Last Friday I had the irresistible urge to listen to Ani Difranco and sing every word to every song on every album at the top of my voice like I was the angry early twenty-something I used to be. This delighted my husband to no end and he continued to laugh about it for days after. On the flip side, my children were mildly horrified. Their tired, old mom was making them dance in the kitchen while she unapologetically sang naughty words completely lost in the ’90s. Poor ducks.
To my children, I am and have always been a huge Kpop fan, completely lost in a faraway country listening to lyrics I can barely tease out and admiring the artists for their looks and fashion sense as much as for their talent and hard work. But what they barely remember or may not fully understand at all, is that their mom used to be a huge fan of a variety of genres – folks, punk, ska, grunge. I sported my mohawk, listened to shitty mixed tapes, and clomped around in my Doc Martins with the best of ‘em (still wear those Docs all the time – full disclosure). In college, I produced punk shows in tiny venues and hung out with local and regional bands making sure they didn’t drink too much or sleep with underaged fangirls. It was a fulfilling time.
Even though I have slipped into a whole different world of artists and sounds, I still do get a hankering for the comfort and familiarity of noisy guitars and screaming lyrics. The pain and rage of punk or pop-punk reminds me of what it felt like to have feelings as a very young adult. Everything was brighter and somehow more heightened. Now that I’m older and jaded, I recognize that urgent doesn’t mean the same thing as it once did and that my particular brand of angst wasn’t exactly all that unique. But I think the memory of that intensity helps me be a better fan of whatever it is I’m obsessing over at the moment. In a weird way, punk makes me a better fan of pop.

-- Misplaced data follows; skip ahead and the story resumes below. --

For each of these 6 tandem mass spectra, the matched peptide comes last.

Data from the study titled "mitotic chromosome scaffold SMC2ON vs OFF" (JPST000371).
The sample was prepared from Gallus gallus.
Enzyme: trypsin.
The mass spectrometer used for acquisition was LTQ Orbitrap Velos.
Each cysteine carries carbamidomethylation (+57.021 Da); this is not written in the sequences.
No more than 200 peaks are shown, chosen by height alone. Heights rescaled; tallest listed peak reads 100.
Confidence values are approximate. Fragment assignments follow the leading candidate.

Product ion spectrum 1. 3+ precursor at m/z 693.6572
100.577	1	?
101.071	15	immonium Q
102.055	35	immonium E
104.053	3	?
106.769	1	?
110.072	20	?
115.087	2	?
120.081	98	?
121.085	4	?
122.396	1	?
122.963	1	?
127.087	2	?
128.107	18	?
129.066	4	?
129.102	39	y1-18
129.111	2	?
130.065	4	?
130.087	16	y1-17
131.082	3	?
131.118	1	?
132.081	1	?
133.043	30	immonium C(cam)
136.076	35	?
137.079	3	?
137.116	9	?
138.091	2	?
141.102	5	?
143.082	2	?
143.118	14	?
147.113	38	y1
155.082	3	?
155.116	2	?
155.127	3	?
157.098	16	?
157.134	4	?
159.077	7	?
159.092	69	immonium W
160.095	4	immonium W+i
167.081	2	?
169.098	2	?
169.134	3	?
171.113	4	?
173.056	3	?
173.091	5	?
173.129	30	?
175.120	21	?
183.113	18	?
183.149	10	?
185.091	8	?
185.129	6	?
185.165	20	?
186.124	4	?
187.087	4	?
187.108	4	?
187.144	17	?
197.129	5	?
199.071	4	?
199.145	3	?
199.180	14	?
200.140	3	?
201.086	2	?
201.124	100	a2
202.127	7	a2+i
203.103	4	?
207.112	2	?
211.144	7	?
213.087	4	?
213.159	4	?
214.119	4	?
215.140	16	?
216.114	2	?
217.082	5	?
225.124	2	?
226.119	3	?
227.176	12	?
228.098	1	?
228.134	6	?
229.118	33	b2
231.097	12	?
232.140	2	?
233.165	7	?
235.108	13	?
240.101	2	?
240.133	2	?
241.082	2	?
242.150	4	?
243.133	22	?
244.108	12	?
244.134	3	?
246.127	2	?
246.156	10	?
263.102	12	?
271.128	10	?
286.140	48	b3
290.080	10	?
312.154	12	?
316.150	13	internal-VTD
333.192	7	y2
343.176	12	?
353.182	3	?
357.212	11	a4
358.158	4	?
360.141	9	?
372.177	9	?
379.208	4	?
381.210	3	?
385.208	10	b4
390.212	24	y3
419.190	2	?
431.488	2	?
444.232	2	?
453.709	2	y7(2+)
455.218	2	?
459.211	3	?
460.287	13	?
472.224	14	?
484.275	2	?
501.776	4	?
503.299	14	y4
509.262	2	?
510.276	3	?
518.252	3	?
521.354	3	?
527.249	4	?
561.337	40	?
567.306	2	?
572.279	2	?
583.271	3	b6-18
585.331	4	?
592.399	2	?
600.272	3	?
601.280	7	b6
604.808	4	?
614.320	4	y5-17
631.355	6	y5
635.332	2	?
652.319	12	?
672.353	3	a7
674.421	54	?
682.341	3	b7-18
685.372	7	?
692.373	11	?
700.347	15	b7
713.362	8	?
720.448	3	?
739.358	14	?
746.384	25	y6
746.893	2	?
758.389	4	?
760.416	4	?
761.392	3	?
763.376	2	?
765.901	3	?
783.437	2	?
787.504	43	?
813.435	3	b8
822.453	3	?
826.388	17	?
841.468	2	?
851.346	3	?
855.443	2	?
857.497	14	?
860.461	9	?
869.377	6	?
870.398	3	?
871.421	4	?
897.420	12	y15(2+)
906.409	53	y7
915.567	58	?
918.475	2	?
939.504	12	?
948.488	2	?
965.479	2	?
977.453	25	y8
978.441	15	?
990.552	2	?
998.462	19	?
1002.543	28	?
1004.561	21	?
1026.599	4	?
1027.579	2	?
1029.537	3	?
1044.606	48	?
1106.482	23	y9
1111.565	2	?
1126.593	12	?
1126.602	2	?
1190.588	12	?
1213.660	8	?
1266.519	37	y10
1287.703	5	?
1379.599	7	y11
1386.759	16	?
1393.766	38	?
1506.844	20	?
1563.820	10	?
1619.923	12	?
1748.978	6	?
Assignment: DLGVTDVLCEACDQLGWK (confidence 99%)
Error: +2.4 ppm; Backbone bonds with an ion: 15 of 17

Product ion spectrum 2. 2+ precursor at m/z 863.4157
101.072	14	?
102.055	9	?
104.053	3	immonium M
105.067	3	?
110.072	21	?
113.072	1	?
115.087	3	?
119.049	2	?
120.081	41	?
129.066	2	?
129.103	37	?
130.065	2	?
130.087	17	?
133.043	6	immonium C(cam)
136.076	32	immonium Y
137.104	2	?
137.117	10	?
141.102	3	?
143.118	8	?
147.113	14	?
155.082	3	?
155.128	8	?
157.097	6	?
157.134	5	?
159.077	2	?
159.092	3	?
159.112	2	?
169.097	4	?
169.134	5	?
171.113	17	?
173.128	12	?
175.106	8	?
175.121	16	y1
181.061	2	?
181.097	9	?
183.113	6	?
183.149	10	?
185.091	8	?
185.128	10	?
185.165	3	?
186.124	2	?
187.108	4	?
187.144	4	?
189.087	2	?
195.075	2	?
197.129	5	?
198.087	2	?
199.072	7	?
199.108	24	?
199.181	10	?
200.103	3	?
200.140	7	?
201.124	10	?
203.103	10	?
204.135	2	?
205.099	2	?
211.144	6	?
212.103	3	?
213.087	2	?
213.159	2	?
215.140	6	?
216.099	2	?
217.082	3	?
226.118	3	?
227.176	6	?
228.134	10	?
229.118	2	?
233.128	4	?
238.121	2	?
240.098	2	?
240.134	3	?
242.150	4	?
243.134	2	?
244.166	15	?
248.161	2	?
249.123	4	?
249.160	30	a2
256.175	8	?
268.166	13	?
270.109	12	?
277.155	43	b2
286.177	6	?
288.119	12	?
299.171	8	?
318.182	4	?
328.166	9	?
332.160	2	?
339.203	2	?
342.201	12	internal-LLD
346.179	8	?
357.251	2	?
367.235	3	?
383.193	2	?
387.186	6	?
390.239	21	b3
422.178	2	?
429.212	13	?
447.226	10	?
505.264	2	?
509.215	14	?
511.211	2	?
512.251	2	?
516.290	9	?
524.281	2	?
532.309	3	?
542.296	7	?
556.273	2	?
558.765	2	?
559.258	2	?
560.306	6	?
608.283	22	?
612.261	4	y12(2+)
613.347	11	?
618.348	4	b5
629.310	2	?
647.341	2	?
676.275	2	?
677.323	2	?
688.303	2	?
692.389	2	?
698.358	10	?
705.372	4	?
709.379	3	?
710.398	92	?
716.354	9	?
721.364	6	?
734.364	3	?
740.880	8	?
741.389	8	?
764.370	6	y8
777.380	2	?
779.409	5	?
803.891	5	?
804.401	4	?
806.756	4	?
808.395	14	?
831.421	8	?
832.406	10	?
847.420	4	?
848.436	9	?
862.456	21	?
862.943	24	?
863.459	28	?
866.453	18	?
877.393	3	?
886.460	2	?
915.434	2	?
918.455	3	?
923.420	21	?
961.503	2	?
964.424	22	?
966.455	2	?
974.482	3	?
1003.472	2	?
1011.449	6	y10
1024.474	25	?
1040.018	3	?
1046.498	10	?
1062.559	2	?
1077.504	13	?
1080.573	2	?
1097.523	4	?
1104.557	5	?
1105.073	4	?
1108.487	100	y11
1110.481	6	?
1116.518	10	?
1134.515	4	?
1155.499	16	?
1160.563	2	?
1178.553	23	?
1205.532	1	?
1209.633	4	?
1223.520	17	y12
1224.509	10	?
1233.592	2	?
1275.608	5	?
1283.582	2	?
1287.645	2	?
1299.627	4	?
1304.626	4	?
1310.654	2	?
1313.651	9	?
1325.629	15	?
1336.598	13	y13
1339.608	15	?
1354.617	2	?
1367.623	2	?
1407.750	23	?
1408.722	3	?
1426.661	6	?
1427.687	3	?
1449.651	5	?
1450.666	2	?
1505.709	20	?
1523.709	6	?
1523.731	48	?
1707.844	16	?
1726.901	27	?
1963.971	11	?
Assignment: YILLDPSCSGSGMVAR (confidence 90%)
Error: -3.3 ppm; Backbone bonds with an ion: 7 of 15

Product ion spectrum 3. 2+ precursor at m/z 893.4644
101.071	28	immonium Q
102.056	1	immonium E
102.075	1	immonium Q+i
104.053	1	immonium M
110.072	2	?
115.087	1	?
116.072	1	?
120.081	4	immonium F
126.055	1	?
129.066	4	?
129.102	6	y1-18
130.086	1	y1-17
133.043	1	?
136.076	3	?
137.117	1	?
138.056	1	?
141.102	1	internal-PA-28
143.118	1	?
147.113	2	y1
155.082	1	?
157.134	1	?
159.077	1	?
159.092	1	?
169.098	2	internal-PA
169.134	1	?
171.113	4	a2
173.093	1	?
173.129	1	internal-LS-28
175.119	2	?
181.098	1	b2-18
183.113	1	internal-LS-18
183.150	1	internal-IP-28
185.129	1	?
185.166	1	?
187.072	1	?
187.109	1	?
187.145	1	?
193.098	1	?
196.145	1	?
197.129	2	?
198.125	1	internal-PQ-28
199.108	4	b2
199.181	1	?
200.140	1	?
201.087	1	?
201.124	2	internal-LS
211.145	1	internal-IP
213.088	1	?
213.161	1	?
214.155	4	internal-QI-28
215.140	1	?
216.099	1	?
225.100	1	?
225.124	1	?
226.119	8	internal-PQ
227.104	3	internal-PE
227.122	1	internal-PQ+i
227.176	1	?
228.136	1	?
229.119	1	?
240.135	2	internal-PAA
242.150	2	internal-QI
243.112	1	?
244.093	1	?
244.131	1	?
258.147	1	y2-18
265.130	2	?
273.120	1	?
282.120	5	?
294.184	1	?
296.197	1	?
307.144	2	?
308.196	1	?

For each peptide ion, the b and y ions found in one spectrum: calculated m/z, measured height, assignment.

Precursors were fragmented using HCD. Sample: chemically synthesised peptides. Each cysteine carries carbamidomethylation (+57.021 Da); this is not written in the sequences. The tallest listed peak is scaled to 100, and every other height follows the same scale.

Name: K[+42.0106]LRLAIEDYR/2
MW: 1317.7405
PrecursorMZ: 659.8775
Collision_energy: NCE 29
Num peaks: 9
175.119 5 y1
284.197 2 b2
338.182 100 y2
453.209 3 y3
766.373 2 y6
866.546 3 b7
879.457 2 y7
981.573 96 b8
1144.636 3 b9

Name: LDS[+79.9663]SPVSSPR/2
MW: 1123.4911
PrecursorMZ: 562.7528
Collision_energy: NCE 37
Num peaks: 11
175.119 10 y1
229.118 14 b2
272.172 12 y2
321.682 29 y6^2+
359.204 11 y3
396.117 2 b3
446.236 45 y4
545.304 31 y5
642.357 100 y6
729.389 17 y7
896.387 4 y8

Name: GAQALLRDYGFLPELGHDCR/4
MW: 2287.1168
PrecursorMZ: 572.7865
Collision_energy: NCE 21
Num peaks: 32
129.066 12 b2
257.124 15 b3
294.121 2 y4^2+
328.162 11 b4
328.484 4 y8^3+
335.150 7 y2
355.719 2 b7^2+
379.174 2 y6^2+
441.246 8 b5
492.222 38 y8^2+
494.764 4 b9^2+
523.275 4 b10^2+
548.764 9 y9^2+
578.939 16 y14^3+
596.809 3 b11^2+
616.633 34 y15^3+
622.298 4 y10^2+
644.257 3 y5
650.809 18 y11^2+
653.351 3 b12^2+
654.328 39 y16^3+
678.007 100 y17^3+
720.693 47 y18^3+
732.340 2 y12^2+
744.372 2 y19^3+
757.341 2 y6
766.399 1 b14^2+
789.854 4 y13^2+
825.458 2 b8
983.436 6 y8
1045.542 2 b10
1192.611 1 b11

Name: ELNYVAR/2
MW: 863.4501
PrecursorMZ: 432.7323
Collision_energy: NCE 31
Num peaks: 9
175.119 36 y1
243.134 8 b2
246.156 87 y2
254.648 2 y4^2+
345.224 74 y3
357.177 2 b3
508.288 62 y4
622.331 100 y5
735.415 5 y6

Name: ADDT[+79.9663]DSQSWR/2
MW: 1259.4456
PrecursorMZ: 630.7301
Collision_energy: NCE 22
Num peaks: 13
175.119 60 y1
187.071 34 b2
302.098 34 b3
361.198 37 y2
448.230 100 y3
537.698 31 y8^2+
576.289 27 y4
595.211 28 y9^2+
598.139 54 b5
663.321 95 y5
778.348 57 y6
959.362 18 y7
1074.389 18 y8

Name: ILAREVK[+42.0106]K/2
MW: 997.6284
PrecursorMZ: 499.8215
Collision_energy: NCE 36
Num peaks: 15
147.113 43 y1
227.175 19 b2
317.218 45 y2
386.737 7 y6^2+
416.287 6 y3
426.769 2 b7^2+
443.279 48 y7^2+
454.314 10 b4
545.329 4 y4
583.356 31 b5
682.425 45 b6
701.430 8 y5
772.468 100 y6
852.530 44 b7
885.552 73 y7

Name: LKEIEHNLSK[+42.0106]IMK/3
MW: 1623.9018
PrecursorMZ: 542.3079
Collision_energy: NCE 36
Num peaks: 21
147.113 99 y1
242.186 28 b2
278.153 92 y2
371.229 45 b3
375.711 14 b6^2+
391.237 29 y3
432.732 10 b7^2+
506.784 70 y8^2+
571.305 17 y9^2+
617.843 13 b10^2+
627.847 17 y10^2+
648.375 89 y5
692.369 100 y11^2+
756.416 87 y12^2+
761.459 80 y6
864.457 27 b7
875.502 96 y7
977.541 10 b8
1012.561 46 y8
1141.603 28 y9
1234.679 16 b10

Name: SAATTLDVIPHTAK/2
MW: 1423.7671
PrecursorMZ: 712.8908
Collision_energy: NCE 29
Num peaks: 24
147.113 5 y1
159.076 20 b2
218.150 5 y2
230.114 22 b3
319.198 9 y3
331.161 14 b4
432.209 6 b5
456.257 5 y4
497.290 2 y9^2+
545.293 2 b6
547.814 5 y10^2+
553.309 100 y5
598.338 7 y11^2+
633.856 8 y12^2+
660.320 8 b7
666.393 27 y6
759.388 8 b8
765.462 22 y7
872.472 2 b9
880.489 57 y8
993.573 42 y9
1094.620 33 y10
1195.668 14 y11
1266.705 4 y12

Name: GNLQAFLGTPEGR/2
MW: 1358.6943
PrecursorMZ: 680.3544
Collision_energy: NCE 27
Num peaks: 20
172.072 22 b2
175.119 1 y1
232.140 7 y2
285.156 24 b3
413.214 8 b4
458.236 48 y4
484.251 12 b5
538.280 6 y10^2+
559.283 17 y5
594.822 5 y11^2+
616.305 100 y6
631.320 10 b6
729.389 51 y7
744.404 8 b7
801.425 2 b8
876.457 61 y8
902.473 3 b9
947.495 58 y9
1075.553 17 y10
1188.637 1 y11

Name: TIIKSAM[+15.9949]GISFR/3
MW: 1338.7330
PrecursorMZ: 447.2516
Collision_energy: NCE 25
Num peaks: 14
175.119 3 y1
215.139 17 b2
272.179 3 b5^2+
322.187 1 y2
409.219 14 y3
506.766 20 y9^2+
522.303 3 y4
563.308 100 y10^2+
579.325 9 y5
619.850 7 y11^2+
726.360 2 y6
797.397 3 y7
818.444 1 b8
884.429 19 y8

There isn’t a huge punk rock scene in South Korea, but as with everything else, it does exist. Riot Kidz, one of the more well known groups, formed in 2011 but didn’t actually release any songs until 2014 – which seems pretty appropriate given their genre. I mean The Sex Pistols were slow to release and they only put out one album with the original members. This group leans a little more pop-punk than some of the old stuff I used to listen to, but that makes sense given how popular the sound was coming out of the US in the late 90’s and early 2000’s when these guys were in their formative years. It’s palatable and a great gateway into a scene that’s in the process of growing and finding it’s place. If you’re interested in seeing what Korean punks have to offer, Riot Kidz seems like a decent place to start.
I, for one, am super pleased to see a generation of Korean youth getting the same emotional outlet that I had as a kid…seems fair since I’m currently consuming all of their tunes.
Fahrenheit, Riot Kidz